A well-made sponge cake is a bit of a marvel: Without benefit of dairy, oil or leavening, it rises light and fluffy and makes a lovely base for fruit, custard sauce, whipped cream or other additions.
The recipe calls for potato flour, which isn't the same as potato starch. We found it at Nourish Market in Falls Church.
Never open the oven door when a sponge cake is baking; because it has no leavening, the cake will collapse.
The cake is best eaten on the day it is made. If you must store it, return the completely cooled cake to its baking pan and cover tightly with plastic wrap for up to 1 day.
Servings: 12 - 16
- Unsalted butter, for greasing the pan
- 3/4 cup potato flour (not potato starch; see headnote), plus more for flouring the pan
- 2 1/4 cups superfine sugar
- 3 vanilla beans
- 7 large eggs, separated into yolks and whites, at room temperature
- 3/4 cup flour
- Dash fleur de sel de guerande, or other fine sea salt
Preheat the oven to 340 degrees. Use butter to grease an 8-inch tube or Bundt cake pan with a capacity of 12 cups. Sprinkle with potato flour, then invert the pan and tap sharply to remove any exces.
Place the sugar in the bowl of a stand mixer or hand-held electric mixer. Split the vanilla beans in half lengthwise, scrape out the seeds and add them to the sugar. Add the egg yolks. Beat at medium-high speed until pale and fluffy, about 4 minutes, stopping to scrape the sides of the bowl as needed. Your goal is to beat as much air into the mixture as possible.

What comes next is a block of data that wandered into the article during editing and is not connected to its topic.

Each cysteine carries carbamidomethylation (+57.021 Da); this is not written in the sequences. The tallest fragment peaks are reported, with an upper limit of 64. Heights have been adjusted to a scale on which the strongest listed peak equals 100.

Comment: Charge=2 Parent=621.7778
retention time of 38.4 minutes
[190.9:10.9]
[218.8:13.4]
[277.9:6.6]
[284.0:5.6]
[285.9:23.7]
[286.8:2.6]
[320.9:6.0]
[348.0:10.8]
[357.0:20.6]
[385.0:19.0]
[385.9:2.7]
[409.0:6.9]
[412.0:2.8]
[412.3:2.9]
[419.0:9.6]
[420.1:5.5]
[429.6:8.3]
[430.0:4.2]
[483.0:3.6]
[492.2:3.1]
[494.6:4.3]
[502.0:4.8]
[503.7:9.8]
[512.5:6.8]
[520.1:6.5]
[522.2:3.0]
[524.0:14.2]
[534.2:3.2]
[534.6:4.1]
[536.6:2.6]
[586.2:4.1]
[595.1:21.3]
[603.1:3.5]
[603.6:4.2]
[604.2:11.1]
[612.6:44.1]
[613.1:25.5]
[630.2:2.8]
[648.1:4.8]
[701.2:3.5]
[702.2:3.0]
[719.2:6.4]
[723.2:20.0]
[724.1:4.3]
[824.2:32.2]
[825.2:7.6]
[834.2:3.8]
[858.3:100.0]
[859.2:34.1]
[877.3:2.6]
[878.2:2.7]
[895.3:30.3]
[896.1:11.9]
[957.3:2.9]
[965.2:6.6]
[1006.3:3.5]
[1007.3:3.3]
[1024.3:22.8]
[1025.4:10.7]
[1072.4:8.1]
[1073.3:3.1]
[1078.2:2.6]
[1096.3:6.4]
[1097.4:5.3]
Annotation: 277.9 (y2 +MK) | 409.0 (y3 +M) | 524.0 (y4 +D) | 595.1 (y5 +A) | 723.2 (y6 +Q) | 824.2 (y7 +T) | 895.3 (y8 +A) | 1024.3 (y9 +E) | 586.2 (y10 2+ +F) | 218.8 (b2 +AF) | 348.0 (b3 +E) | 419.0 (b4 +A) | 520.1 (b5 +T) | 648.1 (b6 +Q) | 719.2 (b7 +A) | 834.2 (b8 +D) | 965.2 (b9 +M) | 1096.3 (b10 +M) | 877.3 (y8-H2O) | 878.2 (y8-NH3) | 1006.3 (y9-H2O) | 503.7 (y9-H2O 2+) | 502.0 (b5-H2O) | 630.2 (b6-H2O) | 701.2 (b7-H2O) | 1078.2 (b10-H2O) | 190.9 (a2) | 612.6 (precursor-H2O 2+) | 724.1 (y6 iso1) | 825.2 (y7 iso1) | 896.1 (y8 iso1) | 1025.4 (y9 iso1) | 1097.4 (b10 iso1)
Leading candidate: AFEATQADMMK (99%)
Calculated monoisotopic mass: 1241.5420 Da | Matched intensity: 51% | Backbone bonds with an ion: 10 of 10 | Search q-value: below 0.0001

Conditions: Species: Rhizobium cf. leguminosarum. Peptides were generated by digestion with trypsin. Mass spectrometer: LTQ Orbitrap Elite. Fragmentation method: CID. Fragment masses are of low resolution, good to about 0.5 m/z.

Sift the flours together into a medium bowl.
Beat the egg whites and salt in the bowl of a stand mixer or hand-held electric mixer first at medium speed, then at high speed until the whites form stiff peaks. Use a flexible spatula to delicately fold the egg whites into the sugar-and-yolk mixture, then carefully fold in the sifted flours, deflating the whites as little as possible.
Pour the batter into the prepared pan to come two-thirds of the way up the side. Bake for 45 to 50 minutes. Check for doneness by inserting the tip of a small knife in the center; it should come out clean.
Let the cake cool in the pan for 15 minutes, then unmold it onto a wire rack. Cool completely before cutting and serving.
Adapted from "Pierre Herme Pastries," by Pierre Herme (Stewart, Tabori & Chang, 2012).
Tested by Jane Touzalin.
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